Despite plans and promises, Napoleon failed to come to Tipu Sultan’s aid in South India, and he was defeated by the British at the Battle of Seringapatnam in 1799, the clockwork tiger now in solitary confinement in the V&A.

Lalbagh Gardens in Bangalore, in which we are now standing, was originally laid out by Hyder Ali and further enlarged by Tipu Sultan who shared the Mughal passion for gardens with his father.

Dr Rajkumar is the current director of the Gardens and judging by the queue outside his office he has significant pastoral duties to attend to, in addition to time consuming requests like ours. It’s not hard to imagine that he is keen to get back to the research work for which the Gardens are justly famous. We wait outside the office in the January sun, located in a peaceful corner of the gardens, watching large white butterflies looping through the trees. When we are ushered in, he has my letter unfolded on his desk in front of him.


Personally I have no objection to your doing a photoshoot here in the Gardens. However, we have no entertainments licence as such. 

Just to put you in the picture I am currently dealing with a complaint which centres on our pruning a shrub which supposedly forms the preferred nesting material for a migratory bird. This has been the basis of an ongoing campaign by local ornithologists.

So, as I’m sure you can guess, its better to go through the proper channels which will give your project a secure basis, particularly as it’s on the Mahashivaratri holiday.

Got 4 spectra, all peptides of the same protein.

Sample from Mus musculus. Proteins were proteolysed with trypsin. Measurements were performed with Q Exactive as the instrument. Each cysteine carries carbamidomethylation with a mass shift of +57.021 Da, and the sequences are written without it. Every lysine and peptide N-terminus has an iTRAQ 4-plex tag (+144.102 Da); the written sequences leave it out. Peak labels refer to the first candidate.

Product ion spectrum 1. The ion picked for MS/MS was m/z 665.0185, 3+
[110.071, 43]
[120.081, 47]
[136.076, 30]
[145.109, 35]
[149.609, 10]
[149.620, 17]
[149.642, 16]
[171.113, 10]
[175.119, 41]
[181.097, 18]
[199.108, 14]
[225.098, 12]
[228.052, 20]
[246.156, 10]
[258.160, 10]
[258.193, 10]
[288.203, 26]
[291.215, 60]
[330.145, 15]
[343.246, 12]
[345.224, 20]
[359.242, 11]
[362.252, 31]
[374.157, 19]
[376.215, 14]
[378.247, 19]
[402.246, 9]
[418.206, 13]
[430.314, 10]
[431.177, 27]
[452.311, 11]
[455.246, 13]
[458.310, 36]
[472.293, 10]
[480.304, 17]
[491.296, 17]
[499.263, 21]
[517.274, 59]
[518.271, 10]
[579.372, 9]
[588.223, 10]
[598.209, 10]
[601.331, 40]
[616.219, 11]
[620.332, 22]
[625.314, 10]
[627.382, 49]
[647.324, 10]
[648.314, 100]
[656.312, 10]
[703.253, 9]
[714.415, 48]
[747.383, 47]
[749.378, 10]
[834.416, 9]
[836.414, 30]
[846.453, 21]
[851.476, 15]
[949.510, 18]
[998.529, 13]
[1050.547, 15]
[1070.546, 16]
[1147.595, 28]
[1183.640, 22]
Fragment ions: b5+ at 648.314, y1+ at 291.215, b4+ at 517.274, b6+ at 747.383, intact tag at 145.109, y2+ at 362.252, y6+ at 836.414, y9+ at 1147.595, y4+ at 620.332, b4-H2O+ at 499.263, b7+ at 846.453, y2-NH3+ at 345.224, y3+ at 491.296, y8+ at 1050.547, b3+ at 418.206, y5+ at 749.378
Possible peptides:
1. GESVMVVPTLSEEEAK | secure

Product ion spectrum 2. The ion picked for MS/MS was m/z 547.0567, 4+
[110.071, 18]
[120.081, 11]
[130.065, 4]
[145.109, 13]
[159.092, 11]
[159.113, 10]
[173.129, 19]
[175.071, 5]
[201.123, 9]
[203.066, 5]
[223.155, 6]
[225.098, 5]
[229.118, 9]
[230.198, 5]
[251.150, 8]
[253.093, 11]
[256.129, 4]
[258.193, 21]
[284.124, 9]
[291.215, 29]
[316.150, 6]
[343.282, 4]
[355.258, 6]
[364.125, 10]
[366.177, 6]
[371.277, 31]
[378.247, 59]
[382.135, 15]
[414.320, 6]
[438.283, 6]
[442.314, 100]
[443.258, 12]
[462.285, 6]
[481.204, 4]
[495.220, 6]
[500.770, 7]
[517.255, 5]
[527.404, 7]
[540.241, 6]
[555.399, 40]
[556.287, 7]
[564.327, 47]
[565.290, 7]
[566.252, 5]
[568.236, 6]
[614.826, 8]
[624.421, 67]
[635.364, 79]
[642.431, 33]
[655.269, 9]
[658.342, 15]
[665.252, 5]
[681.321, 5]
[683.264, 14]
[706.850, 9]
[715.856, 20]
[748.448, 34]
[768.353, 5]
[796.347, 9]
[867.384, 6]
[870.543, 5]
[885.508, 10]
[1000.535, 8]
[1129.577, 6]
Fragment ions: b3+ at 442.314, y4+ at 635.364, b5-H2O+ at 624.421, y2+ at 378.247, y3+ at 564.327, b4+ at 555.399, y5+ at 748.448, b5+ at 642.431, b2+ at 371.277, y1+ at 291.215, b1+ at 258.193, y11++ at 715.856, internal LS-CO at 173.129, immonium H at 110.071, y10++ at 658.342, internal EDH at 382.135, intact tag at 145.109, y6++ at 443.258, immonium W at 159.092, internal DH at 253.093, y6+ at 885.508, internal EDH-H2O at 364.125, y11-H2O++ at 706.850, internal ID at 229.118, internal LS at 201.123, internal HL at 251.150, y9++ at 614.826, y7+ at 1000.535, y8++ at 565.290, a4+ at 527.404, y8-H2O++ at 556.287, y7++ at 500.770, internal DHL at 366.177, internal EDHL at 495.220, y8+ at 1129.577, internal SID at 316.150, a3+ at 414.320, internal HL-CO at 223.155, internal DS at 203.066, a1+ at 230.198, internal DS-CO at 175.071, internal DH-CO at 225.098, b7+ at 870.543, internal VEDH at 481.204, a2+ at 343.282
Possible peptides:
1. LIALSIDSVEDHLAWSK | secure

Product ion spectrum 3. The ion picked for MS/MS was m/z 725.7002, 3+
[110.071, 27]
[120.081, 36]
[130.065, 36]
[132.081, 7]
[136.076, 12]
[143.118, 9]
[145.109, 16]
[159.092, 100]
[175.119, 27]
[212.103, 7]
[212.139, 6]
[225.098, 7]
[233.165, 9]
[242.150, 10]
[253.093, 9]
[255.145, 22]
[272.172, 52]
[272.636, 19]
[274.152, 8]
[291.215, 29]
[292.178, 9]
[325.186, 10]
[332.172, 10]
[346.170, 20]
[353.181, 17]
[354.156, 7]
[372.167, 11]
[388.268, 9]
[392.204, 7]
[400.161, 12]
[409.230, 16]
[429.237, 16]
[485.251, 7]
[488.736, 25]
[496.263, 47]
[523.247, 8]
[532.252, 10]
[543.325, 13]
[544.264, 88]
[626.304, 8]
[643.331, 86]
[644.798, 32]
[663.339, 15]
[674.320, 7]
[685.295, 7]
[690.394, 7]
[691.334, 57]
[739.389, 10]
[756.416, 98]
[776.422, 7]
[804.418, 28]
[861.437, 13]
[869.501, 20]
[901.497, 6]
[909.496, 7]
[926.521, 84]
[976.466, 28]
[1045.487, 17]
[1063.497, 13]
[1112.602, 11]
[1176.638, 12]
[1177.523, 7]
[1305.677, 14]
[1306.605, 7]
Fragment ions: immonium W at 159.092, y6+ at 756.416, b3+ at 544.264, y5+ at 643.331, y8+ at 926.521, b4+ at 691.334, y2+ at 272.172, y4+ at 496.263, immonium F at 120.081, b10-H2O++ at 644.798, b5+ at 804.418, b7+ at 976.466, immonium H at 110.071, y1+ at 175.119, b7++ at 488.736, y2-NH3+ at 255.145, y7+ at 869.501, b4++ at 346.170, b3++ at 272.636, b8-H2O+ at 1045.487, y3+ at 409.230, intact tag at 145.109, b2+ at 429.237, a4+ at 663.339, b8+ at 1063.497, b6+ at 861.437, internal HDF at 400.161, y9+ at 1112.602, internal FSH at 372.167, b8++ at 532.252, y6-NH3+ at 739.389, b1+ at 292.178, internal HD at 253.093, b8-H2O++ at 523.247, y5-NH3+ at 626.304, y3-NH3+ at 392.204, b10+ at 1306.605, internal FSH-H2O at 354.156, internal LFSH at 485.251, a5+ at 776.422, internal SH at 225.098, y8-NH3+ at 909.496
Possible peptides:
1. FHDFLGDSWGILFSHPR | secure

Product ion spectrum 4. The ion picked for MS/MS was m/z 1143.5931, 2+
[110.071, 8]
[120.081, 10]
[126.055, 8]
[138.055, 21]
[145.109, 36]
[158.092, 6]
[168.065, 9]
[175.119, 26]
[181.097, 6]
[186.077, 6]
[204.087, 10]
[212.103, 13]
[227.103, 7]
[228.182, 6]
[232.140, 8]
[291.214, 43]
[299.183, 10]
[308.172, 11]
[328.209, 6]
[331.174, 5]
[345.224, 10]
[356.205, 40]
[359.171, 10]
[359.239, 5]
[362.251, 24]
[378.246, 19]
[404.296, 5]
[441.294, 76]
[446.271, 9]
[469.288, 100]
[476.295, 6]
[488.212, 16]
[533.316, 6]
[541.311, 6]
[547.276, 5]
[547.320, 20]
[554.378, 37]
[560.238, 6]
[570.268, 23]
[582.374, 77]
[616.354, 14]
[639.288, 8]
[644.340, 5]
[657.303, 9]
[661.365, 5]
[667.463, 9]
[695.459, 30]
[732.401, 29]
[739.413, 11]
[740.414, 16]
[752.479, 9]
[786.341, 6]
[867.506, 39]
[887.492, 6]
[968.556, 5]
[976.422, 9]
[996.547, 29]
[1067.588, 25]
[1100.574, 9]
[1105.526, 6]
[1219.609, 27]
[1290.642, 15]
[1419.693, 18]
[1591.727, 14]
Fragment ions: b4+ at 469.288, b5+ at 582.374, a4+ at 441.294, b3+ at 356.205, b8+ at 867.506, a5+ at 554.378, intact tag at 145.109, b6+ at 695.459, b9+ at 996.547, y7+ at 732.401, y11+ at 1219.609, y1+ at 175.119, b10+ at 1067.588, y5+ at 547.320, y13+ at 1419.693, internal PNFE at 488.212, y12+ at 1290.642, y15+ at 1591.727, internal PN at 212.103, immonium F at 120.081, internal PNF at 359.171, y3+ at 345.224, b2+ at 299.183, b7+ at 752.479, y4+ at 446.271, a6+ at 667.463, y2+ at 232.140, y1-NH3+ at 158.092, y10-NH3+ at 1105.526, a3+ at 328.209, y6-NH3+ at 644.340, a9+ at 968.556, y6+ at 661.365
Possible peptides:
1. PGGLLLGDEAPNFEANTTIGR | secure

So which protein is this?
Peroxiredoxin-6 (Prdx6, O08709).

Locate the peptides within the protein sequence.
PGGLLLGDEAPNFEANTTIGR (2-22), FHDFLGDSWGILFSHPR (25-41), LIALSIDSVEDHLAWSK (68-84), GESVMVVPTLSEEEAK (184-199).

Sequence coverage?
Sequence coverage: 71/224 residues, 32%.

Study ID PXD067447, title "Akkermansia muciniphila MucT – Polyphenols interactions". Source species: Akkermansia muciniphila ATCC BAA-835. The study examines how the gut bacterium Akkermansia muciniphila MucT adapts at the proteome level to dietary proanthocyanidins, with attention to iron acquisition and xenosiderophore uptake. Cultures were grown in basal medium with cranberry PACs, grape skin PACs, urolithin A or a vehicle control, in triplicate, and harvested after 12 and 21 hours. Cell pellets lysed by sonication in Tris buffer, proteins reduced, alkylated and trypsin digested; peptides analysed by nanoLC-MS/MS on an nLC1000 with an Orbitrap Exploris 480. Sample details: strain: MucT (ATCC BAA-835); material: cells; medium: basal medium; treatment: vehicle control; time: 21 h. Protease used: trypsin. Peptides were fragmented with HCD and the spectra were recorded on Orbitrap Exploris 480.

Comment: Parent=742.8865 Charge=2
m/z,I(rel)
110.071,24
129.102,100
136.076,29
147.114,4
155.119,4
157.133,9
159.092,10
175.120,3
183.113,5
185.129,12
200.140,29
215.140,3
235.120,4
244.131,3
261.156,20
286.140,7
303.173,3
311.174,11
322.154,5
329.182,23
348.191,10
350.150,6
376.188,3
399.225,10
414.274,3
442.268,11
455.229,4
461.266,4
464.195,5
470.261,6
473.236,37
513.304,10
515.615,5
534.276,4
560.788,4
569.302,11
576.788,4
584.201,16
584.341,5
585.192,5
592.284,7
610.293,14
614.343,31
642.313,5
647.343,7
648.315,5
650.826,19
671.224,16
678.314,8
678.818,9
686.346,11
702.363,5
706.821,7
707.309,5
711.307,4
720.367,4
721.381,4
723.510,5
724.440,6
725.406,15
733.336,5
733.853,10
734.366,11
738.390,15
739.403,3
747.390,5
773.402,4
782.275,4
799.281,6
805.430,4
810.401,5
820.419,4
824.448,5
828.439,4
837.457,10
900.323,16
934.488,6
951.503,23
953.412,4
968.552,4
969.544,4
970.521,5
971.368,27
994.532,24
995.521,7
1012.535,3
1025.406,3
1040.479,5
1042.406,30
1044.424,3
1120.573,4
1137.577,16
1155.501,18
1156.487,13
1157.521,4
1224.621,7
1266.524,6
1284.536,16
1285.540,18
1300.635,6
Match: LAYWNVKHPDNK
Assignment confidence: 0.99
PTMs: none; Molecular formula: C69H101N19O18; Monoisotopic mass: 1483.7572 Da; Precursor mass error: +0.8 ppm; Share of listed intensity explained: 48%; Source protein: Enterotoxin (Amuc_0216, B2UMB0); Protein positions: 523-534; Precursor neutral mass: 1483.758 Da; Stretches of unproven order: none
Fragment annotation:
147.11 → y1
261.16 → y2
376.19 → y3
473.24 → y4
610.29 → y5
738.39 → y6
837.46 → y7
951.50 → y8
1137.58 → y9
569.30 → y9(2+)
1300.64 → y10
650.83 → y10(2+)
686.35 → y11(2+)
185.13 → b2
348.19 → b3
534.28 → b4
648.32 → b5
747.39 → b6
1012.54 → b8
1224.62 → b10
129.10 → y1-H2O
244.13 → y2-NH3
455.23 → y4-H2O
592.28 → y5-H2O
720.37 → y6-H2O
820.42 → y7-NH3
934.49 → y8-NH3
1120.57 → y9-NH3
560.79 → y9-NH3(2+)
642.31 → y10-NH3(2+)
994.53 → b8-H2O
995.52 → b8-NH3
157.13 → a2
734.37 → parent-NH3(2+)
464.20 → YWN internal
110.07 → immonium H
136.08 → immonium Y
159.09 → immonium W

The original model for this shoot, commissioned by the V&A, was the creation of a mobile studio as a ‘day of record’ at the Asian Mela in Gunnersbury Park in West London. Its stated aim being to increase the constituency of the V&A and to encourage people to come and see the treasures that had very likely once belonged to their rulers. Given the history of photography and the uses it was put to in colonial India, academics would most likely describe our project as ‘problematic’, at best, but I am curious to see just where we stand amongst the constituencies of prejudice and oppression, in the meantime catching a glimpse of the flow of humanity passing through Bangalore during a national holiday.

The truth is, of course, that no one really cares who we are. They are seeing it as a free service, a little entertainment on a public holiday and are happy to be interviewed, happy to fill in the release forms (printed into Kanada, Hindi and English) and get a free polaroid. I get the feeling that some are happy just to be seen and have their presence noted. A few are intrigued that their likeness might be displayed in a place where they may never go. The middle classes encourage their children to take part, but the adults generally keep their distance. More surprisingly perhaps, the event attracts reporters from The Deccan Herald and The Hindu.

There are some familiar faces and someone has brought a friend who is a Bollywood film director.

This is Rakesh – he does mainly chick-flicks…

We shake hands and Rakesh says: this is all very interesting, but tell me – why would you photograph common people?

Well, its kind of a documentary project

Oh… right he says.